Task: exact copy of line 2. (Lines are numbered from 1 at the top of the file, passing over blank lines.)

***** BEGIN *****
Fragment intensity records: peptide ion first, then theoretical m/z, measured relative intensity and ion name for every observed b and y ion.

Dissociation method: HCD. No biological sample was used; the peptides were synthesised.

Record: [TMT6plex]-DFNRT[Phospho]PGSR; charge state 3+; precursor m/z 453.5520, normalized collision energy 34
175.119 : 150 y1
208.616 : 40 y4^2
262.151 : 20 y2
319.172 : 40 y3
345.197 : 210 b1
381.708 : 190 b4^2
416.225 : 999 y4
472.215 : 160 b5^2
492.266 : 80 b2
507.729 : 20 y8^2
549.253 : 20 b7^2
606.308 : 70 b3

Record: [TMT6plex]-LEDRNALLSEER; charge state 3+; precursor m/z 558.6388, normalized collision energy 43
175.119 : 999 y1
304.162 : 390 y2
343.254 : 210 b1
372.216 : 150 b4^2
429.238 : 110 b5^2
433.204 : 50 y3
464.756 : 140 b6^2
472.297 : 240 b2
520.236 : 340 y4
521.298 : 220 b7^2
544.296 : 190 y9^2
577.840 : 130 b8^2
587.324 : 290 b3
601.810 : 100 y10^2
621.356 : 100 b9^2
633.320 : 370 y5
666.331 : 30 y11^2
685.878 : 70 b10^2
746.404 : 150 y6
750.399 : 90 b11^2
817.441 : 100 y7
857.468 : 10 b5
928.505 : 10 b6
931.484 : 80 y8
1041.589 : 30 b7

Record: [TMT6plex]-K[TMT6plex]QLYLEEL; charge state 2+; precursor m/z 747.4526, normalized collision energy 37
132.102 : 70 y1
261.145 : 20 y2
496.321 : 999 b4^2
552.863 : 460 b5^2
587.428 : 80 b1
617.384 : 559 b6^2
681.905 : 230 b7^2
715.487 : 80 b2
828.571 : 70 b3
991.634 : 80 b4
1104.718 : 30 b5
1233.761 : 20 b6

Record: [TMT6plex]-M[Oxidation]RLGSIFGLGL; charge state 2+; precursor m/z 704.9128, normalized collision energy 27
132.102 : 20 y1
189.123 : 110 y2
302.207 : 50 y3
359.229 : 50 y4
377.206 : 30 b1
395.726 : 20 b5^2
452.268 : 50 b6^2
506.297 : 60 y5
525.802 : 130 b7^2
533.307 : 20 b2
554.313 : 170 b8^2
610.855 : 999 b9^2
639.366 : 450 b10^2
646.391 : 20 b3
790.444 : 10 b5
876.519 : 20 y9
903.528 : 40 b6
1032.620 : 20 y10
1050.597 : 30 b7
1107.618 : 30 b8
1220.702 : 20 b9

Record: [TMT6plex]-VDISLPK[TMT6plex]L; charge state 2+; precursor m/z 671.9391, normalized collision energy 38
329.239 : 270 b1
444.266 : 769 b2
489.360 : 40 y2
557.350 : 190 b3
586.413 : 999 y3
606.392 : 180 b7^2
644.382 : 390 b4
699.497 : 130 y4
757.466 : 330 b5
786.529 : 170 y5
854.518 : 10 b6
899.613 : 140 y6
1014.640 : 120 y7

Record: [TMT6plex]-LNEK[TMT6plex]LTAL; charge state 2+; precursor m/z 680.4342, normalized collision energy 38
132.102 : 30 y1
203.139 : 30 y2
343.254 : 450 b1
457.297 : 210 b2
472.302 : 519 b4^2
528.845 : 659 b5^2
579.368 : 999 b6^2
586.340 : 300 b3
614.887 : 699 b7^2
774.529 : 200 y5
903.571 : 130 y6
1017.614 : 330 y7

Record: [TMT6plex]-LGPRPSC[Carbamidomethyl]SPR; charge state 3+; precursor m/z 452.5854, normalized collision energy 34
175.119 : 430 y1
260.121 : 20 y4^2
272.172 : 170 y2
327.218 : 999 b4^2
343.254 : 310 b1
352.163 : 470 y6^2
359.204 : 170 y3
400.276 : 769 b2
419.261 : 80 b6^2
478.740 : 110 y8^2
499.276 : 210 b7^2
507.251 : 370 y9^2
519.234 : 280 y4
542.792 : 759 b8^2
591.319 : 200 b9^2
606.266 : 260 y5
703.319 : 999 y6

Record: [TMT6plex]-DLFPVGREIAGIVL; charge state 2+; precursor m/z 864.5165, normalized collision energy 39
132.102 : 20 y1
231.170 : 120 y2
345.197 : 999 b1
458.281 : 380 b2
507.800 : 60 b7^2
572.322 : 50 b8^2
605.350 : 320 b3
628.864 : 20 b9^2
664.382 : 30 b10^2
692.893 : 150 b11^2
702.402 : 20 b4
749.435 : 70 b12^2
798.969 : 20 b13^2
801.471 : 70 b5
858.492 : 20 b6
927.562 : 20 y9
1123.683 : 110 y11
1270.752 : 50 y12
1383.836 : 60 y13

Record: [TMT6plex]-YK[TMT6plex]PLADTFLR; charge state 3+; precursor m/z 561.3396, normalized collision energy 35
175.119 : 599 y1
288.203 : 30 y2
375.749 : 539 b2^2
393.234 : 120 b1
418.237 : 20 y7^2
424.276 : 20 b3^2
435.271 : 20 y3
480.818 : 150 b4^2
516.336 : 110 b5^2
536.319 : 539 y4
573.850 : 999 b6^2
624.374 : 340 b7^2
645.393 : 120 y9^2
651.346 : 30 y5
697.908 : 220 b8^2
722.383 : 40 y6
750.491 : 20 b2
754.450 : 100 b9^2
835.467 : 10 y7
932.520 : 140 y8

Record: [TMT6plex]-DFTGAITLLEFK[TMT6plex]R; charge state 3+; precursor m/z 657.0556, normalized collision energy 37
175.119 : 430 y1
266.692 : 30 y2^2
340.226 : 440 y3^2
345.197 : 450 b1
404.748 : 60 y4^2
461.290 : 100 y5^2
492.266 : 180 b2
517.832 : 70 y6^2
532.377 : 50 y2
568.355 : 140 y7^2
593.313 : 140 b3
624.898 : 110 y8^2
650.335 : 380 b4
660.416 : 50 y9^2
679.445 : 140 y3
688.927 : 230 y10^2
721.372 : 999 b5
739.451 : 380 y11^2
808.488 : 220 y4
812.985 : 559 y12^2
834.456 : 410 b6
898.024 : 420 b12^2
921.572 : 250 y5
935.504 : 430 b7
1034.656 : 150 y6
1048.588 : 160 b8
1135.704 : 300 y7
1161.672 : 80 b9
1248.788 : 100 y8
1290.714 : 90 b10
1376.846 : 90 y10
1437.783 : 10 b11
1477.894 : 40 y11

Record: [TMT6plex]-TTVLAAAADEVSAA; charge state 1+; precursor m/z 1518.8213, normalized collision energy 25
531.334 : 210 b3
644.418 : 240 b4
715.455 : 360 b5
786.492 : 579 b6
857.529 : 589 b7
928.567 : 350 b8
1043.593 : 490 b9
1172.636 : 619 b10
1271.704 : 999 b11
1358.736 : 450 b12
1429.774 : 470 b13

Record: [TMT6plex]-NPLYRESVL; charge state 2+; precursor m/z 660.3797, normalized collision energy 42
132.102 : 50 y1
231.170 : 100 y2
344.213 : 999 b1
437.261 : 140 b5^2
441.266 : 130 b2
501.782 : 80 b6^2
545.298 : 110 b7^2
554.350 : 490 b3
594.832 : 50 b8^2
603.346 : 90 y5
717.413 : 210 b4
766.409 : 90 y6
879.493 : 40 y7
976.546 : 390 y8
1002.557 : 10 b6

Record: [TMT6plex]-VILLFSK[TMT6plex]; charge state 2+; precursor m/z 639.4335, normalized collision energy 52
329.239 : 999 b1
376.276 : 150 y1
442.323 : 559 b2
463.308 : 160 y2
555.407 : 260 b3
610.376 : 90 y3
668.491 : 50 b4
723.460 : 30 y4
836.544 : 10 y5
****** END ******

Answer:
Dissociation method: HCD. No biological sample was used; the peptides were synthesised.